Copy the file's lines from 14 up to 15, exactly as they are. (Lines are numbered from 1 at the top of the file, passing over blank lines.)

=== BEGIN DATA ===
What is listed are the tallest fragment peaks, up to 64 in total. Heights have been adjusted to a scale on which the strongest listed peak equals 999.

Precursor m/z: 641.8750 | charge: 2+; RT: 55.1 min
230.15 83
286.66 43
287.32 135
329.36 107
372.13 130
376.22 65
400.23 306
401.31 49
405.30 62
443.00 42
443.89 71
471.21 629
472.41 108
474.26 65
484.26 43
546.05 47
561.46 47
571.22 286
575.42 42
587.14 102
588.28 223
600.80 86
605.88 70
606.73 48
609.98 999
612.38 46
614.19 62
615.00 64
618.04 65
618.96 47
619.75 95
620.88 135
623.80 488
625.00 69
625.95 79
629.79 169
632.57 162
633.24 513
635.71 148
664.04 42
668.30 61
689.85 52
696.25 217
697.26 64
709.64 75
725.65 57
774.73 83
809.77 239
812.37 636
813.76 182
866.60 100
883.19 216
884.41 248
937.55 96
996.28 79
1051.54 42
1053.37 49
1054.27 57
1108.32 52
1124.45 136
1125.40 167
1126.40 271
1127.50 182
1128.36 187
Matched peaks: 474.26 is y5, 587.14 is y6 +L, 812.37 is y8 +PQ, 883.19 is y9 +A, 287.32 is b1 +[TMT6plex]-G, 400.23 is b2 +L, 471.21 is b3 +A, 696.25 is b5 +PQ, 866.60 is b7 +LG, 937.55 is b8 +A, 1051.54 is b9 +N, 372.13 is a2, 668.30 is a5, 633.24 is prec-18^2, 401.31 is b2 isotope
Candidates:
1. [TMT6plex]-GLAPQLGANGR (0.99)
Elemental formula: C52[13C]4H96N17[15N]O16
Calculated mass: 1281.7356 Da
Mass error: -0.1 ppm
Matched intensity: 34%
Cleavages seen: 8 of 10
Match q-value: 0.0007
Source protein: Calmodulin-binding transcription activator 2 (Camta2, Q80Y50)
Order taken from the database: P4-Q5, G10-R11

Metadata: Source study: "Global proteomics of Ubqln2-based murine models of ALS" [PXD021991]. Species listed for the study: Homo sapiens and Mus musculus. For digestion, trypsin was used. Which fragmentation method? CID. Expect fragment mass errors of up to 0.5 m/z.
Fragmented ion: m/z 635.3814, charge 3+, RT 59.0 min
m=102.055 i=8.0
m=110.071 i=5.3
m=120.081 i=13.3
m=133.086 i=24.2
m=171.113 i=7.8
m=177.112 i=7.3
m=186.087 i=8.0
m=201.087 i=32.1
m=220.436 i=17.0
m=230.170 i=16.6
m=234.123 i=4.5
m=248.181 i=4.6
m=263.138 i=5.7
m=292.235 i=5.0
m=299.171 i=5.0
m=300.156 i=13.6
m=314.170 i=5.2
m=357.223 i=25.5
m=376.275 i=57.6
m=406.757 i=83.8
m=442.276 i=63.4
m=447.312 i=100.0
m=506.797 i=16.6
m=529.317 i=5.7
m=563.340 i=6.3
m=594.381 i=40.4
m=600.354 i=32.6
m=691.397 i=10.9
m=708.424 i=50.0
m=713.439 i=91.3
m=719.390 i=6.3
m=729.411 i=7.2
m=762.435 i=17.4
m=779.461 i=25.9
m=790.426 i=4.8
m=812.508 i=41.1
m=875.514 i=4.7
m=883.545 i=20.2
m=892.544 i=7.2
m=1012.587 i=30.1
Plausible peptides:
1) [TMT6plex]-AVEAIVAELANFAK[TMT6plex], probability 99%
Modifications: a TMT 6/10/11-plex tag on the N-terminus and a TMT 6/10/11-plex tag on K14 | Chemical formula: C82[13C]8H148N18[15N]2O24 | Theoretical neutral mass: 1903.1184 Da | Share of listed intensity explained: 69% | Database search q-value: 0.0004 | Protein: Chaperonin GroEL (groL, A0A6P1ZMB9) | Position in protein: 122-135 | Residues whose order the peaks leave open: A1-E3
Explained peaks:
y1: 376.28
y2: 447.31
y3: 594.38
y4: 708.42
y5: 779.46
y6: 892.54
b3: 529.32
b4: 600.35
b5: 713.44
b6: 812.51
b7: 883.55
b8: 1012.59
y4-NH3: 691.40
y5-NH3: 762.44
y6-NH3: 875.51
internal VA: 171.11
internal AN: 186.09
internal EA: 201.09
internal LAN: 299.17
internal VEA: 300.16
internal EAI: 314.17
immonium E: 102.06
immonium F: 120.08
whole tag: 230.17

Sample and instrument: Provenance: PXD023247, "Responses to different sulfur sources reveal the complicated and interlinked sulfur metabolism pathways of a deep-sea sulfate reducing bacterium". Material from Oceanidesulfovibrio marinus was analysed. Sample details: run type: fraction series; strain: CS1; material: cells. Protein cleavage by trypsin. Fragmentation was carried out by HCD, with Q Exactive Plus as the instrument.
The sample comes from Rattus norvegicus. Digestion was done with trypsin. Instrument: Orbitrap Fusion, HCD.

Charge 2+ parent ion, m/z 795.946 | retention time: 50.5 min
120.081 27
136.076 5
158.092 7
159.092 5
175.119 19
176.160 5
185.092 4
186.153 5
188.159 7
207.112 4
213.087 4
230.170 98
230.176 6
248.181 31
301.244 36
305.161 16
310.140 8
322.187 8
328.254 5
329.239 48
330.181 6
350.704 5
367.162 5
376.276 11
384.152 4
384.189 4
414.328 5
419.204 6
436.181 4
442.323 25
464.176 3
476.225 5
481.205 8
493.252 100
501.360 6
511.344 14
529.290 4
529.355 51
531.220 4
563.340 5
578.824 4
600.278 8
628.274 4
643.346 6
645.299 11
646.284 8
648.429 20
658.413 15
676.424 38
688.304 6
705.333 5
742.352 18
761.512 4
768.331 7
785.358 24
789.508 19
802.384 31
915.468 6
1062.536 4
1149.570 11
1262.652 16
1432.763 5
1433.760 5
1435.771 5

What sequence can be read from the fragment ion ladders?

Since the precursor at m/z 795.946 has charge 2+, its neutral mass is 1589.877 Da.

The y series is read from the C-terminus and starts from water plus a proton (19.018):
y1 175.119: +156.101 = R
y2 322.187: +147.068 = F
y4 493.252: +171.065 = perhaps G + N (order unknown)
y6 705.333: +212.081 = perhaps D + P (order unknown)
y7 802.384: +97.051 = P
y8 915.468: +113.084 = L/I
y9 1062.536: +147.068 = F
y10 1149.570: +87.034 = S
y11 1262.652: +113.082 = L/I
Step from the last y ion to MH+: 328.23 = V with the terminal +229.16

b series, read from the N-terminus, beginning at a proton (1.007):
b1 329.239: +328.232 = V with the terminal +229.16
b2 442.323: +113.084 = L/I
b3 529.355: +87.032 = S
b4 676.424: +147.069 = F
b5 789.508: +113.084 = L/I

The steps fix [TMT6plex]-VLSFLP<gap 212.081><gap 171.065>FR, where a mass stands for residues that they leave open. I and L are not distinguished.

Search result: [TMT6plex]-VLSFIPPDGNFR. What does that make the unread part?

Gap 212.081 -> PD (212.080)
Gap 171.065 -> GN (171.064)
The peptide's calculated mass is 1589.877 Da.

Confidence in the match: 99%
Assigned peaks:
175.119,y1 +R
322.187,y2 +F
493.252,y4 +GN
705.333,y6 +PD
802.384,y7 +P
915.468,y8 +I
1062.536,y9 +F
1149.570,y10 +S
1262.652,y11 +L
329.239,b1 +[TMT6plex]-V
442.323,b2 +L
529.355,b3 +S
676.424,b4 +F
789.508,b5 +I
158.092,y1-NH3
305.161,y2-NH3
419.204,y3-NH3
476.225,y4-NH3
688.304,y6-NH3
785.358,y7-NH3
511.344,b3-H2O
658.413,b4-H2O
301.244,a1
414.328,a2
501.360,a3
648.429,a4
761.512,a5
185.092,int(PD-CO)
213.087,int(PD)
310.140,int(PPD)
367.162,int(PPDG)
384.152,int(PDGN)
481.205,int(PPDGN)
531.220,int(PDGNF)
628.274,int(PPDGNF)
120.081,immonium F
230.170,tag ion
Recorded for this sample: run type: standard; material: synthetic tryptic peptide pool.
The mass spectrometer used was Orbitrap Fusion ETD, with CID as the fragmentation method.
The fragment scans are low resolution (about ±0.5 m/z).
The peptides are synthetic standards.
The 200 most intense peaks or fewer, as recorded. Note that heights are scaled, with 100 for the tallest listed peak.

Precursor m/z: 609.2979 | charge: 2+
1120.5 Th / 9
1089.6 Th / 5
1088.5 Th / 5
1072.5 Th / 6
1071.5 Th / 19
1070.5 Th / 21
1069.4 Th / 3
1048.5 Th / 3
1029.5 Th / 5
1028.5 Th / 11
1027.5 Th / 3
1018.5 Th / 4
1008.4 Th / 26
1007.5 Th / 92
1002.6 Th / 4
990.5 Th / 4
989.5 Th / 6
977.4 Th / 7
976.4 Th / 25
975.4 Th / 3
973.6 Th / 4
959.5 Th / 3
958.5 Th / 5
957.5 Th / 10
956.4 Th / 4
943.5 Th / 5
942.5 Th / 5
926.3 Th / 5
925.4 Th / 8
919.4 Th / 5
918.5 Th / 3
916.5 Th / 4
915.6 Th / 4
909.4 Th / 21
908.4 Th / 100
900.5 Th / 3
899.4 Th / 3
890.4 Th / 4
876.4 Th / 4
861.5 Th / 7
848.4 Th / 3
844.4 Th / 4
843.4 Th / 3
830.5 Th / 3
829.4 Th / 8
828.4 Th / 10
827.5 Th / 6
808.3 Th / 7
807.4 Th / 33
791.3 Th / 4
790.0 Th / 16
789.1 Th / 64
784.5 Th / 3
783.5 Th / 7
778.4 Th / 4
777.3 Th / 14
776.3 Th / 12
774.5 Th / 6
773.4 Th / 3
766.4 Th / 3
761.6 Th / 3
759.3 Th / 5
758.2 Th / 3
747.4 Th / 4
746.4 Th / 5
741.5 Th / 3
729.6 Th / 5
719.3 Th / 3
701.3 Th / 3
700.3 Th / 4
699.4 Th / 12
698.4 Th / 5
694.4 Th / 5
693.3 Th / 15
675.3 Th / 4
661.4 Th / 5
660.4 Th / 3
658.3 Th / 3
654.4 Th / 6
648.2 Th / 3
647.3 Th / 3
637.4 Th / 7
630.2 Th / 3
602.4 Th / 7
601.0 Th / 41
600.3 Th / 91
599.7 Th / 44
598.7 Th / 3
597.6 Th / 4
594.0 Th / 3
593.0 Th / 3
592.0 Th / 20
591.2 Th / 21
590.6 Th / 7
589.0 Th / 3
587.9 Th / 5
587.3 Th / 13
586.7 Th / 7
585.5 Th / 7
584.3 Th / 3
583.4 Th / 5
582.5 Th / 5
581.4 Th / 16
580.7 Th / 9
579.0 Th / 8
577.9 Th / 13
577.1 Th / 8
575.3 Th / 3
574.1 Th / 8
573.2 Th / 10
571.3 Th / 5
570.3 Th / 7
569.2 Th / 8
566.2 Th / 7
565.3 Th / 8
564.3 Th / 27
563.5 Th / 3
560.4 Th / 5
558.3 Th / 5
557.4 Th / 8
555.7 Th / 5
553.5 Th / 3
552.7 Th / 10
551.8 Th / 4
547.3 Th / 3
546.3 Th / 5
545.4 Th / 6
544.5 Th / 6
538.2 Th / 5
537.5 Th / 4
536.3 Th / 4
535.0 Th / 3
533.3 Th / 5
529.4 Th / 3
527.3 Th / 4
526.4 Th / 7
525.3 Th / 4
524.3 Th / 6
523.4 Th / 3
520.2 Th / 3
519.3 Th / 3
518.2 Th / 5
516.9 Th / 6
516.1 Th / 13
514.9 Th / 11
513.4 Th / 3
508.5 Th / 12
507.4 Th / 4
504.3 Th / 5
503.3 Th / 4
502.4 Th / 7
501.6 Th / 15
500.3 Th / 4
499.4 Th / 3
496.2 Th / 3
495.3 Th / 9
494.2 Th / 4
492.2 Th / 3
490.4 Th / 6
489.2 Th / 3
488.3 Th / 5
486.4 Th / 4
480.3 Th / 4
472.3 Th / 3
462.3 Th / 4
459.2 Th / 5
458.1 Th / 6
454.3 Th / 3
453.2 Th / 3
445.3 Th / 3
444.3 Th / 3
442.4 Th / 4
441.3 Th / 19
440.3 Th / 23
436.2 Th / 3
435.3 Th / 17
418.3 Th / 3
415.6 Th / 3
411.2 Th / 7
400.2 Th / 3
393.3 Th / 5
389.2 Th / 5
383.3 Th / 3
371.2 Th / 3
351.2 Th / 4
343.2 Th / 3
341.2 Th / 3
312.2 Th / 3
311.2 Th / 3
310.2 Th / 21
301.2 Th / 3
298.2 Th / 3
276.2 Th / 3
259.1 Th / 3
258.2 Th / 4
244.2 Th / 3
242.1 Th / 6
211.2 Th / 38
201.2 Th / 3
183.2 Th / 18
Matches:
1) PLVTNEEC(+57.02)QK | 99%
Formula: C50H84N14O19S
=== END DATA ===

471.21 629
472.41 108